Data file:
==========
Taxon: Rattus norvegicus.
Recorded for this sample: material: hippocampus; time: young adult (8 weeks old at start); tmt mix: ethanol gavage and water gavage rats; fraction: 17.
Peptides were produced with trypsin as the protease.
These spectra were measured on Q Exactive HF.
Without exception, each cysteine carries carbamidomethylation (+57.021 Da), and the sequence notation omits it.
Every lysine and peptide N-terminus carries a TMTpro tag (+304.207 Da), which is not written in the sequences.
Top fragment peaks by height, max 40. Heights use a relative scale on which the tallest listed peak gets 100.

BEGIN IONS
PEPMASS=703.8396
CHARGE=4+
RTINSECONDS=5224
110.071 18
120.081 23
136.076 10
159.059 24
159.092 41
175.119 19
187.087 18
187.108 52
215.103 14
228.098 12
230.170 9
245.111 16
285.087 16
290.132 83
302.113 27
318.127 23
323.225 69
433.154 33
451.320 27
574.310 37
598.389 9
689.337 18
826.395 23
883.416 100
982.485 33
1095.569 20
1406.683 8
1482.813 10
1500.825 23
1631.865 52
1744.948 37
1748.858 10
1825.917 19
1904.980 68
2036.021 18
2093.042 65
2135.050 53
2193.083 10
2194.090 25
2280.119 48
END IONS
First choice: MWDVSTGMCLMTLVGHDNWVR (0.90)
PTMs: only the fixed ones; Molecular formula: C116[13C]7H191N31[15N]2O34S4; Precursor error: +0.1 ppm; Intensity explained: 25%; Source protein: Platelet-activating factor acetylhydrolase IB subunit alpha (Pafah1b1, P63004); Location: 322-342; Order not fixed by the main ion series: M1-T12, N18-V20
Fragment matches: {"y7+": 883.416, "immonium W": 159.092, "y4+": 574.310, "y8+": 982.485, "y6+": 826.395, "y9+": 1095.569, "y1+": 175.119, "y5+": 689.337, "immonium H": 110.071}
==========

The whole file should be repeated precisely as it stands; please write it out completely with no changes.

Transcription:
Taxon: Rattus norvegicus.
Recorded for this sample: material: hippocampus; time: young adult (8 weeks old at start); tmt mix: ethanol gavage and water gavage rats; fraction: 17.
Peptides were produced with trypsin as the protease.
These spectra were measured on Q Exactive HF.
Without exception, each cysteine carries carbamidomethylation (+57.021 Da), and the sequence notation omits it.
Every lysine and peptide N-terminus carries a TMTpro tag (+304.207 Da), which is not written in the sequences.
Top fragment peaks by height, max 40. Heights use a relative scale on which the tallest listed peak gets 100.

BEGIN IONS
PEPMASS=703.8396
CHARGE=4+
RTINSECONDS=5224
110.071 18
120.081 23
136.076 10
159.059 24
159.092 41
175.119 19
187.087 18
187.108 52
215.103 14
228.098 12
230.170 9
245.111 16
285.087 16
290.132 83
302.113 27
318.127 23
323.225 69
433.154 33
451.320 27
574.310 37
598.389 9
689.337 18
826.395 23
883.416 100
982.485 33
1095.569 20
1406.683 8
1482.813 10
1500.825 23
1631.865 52
1744.948 37
1748.858 10
1825.917 19
1904.980 68
2036.021 18
2093.042 65
2135.050 53
2193.083 10
2194.090 25
2280.119 48
END IONS
First choice: MWDVSTGMCLMTLVGHDNWVR (0.90)
PTMs: only the fixed ones; Molecular formula: C116[13C]7H191N31[15N]2O34S4; Precursor error: +0.1 ppm; Intensity explained: 25%; Source protein: Platelet-activating factor acetylhydrolase IB subunit alpha (Pafah1b1, P63004); Location: 322-342; Order not fixed by the main ion series: M1-T12, N18-V20
Fragment matches: {"y7+": 883.416, "immonium W": 159.092, "y4+": 574.310, "y8+": 982.485, "y6+": 826.395, "y9+": 1095.569, "y1+": 175.119, "y5+": 689.337, "immonium H": 110.071}